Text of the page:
Diaz hooks you in early--about the first hour or so--pulling you along on a strange not altogether unfunny ride. Horacia travels to a tiny town in the northern province of La Union (actually Calapan, capital of the more southern Oriental Mindoro province and Ms. Santos' hometown) where her former lover Rodrigo Trinidad (Michael de Mesa) still lives: according to Petra, Rodrigo couldn't accept his beloved marrying another man, and in retaliation arranged to have Horacia arrested and imprisoned.
As in Tolstoy's story, Horacia's incarceration is arguably the best thing that ever happened to her: in prison she tutors the convicts' children, and she's taken to writing highflown almost poetic prose under the pseudonym 'Bahaghari Timog' (Diaz's onetime alias) excerpts from which she reads to her quietly attentive fellow inmates. Outside of prison and in Rodrigo's town she (unlike most Diaz protagonists) immerses herself in community affairs: takes over the managing of a ramshackle carinderia (a small-town diner), helps Kuba (Nonie Buencamino) sell his balut (fertilized duck eggs) to a family of starving children and--most vividly--adopts and cares for Hollanda (John Lloyd Cruz) a dangerously wayward transgendered lost soul.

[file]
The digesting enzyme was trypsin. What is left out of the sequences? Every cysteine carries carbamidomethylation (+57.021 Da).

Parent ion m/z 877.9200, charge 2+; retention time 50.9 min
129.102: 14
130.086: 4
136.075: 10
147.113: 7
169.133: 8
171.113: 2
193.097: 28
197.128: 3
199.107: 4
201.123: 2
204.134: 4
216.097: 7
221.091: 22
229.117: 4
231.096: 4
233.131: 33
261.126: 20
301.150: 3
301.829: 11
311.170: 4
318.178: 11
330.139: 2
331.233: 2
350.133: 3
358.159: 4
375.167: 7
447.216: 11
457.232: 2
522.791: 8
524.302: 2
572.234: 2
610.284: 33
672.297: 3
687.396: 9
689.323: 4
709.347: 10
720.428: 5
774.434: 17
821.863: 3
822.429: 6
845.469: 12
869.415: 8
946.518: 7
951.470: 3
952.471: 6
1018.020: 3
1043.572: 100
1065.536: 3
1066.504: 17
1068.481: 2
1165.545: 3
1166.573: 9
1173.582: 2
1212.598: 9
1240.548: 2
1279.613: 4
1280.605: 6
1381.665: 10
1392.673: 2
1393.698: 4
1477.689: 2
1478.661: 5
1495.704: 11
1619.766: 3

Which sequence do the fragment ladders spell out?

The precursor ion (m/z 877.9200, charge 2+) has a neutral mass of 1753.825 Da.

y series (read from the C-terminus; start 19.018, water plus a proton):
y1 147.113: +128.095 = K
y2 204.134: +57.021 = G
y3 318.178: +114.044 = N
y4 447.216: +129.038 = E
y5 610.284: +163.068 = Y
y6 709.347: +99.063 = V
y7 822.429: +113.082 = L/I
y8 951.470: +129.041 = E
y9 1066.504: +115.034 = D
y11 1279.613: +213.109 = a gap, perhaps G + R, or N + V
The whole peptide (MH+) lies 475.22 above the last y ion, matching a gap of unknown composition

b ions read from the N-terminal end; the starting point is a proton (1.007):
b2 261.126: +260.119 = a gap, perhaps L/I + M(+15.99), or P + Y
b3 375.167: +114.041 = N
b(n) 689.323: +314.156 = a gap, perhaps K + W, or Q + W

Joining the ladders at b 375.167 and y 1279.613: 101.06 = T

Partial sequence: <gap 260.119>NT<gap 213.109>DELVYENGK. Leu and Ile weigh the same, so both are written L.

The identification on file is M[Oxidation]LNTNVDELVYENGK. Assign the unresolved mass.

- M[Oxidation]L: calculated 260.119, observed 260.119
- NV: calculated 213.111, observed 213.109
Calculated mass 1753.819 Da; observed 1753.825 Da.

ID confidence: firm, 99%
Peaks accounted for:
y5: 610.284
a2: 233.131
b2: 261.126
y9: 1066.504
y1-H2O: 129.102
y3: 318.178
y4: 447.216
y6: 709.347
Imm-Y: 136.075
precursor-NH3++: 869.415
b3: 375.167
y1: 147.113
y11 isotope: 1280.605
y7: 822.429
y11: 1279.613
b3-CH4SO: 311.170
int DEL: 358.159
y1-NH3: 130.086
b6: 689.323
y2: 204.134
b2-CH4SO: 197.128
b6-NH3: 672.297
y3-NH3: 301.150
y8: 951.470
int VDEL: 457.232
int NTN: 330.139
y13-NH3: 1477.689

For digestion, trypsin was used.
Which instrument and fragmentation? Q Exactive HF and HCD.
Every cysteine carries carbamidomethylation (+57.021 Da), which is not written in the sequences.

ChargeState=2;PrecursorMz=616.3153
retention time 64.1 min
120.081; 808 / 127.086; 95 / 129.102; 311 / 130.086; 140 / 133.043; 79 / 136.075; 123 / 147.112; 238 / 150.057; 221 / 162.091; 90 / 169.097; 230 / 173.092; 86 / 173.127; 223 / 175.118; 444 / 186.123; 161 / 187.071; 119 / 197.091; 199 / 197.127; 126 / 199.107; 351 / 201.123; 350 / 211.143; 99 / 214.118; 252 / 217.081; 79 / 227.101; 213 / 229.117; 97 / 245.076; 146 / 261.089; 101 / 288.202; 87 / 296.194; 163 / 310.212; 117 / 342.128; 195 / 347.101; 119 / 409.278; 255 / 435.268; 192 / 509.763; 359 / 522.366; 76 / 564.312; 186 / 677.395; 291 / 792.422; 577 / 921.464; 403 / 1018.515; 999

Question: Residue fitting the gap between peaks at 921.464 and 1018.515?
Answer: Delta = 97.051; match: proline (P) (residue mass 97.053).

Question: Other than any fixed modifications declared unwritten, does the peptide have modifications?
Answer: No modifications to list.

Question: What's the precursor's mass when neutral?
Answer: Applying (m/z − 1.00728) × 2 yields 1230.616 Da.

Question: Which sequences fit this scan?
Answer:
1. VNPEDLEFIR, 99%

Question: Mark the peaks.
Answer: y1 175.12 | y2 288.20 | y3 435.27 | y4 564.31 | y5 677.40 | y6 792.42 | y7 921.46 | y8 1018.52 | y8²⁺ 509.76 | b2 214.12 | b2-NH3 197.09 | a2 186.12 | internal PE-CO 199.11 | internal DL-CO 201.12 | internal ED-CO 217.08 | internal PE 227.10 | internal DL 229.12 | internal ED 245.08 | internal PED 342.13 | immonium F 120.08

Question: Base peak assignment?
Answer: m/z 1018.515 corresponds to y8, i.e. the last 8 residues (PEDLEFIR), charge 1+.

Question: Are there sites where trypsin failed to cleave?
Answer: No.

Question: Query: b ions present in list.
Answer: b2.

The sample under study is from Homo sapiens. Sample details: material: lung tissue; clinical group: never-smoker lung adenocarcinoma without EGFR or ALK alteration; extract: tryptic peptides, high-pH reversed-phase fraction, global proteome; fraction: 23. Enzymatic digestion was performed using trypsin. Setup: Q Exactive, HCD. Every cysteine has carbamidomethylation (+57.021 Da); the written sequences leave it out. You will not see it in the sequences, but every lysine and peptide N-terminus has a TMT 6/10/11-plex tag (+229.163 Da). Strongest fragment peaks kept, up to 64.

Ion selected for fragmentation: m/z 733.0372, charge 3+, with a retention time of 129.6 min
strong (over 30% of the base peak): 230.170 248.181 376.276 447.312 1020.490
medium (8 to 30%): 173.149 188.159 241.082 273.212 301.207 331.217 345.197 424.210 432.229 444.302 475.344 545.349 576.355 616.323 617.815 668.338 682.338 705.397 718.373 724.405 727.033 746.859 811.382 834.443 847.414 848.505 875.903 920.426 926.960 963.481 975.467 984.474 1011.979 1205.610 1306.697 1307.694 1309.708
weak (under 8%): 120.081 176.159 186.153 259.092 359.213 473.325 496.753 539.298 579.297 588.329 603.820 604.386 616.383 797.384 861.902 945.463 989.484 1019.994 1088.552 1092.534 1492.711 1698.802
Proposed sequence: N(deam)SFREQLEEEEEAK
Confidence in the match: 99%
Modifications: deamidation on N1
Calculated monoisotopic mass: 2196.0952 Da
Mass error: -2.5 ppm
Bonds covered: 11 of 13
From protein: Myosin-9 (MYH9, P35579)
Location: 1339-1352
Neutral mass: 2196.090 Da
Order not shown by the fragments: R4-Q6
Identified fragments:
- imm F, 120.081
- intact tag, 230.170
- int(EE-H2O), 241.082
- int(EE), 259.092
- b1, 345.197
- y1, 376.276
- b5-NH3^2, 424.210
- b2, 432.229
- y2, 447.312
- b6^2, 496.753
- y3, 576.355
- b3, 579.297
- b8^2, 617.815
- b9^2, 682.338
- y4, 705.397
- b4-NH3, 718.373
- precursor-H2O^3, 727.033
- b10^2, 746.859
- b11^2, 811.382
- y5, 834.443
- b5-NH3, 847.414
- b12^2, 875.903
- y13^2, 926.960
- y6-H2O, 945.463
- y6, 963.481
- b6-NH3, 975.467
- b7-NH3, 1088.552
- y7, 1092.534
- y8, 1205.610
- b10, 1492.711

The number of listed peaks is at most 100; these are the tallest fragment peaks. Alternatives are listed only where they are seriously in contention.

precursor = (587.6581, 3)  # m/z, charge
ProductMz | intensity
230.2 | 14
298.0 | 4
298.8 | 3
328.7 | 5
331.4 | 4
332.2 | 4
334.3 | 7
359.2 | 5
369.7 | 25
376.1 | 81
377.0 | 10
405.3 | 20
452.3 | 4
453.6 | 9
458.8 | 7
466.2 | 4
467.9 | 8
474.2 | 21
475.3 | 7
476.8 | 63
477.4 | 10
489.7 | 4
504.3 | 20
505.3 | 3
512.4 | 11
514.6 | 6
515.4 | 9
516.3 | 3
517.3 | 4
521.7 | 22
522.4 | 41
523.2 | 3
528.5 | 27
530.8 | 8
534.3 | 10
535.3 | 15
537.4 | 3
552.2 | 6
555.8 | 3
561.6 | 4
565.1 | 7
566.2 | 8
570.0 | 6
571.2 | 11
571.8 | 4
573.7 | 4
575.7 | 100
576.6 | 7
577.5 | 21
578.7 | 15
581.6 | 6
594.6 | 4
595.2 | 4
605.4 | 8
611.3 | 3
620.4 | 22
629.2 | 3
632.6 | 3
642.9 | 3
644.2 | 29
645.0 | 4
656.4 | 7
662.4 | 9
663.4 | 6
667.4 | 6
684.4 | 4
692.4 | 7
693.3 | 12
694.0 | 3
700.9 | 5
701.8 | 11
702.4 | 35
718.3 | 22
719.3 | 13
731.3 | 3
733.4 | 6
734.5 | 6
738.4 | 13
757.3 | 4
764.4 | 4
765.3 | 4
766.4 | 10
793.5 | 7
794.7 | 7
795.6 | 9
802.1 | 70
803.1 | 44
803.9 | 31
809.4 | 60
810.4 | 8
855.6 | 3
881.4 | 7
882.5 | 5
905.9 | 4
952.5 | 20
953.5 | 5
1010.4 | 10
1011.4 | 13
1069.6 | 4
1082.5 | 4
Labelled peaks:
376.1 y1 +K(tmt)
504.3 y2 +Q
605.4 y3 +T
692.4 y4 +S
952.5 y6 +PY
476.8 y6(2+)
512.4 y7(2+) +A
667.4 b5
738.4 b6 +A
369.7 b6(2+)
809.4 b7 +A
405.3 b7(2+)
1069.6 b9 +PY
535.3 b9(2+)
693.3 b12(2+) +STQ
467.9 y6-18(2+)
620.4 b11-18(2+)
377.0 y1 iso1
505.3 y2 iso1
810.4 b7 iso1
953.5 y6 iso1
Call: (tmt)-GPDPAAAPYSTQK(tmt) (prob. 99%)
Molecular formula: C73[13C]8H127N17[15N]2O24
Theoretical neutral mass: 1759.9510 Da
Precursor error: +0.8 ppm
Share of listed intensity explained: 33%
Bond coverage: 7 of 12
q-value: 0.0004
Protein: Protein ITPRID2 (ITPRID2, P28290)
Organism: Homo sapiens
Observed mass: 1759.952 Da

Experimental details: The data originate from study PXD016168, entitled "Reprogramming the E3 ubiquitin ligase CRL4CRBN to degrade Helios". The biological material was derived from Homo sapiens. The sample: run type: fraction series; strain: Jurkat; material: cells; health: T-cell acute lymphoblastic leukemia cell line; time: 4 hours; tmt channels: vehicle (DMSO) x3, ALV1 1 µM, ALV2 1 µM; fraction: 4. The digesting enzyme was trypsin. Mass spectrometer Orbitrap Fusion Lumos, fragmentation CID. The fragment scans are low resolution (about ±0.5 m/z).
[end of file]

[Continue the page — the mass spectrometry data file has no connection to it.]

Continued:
But as with Norte where Diaz wasn't content to follow Dostoevsky's game plan, neither does he completely follow Tolstoy's: at night Horacia dons denims shirt cap and surreptitiously gathers intelligence about Rodrigo, his whereabouts and his movements; she also at one point asks where to buy a gun. "I don't care if it's homemade," she adds, "as long as it works."
The film--as are all of Diaz's films, though audiences don't always realize this--is sprinkled with a judicious helping of the director's deadpan humor. Buencamino's Kuba is the most overtly comic: at one point running into Horacia standing at a street corner he compares her to Batman: "You show up in the dark, get lost in the dark," he explains. "I really am a creature of the dark," is her deadpan reply. Early critics express impatience with this middle portion of Diaz's film, a kind of slow-moving Fellini circus filled with small-scale eccentrics, but I thought this the very meat of the picture--the point where Diaz carefully establishes how his community interacts with Horacia, and vice versa.
It's a strange kind of interaction; Horacia is benefactor by day avenger by night, a creation of the combined imaginations of Tolstoy, Victor Hugo, Bob Kane. Can a woman embody so many contradictions? Dostoevsky (and Diaz in most of his works) would say yes I suspect, would in fact point up the drama of her disparities; Tolstoy would add the observation that a woman responds according to how that specific section of society treats her--with scorn, with fear, with skepticism affection desperation.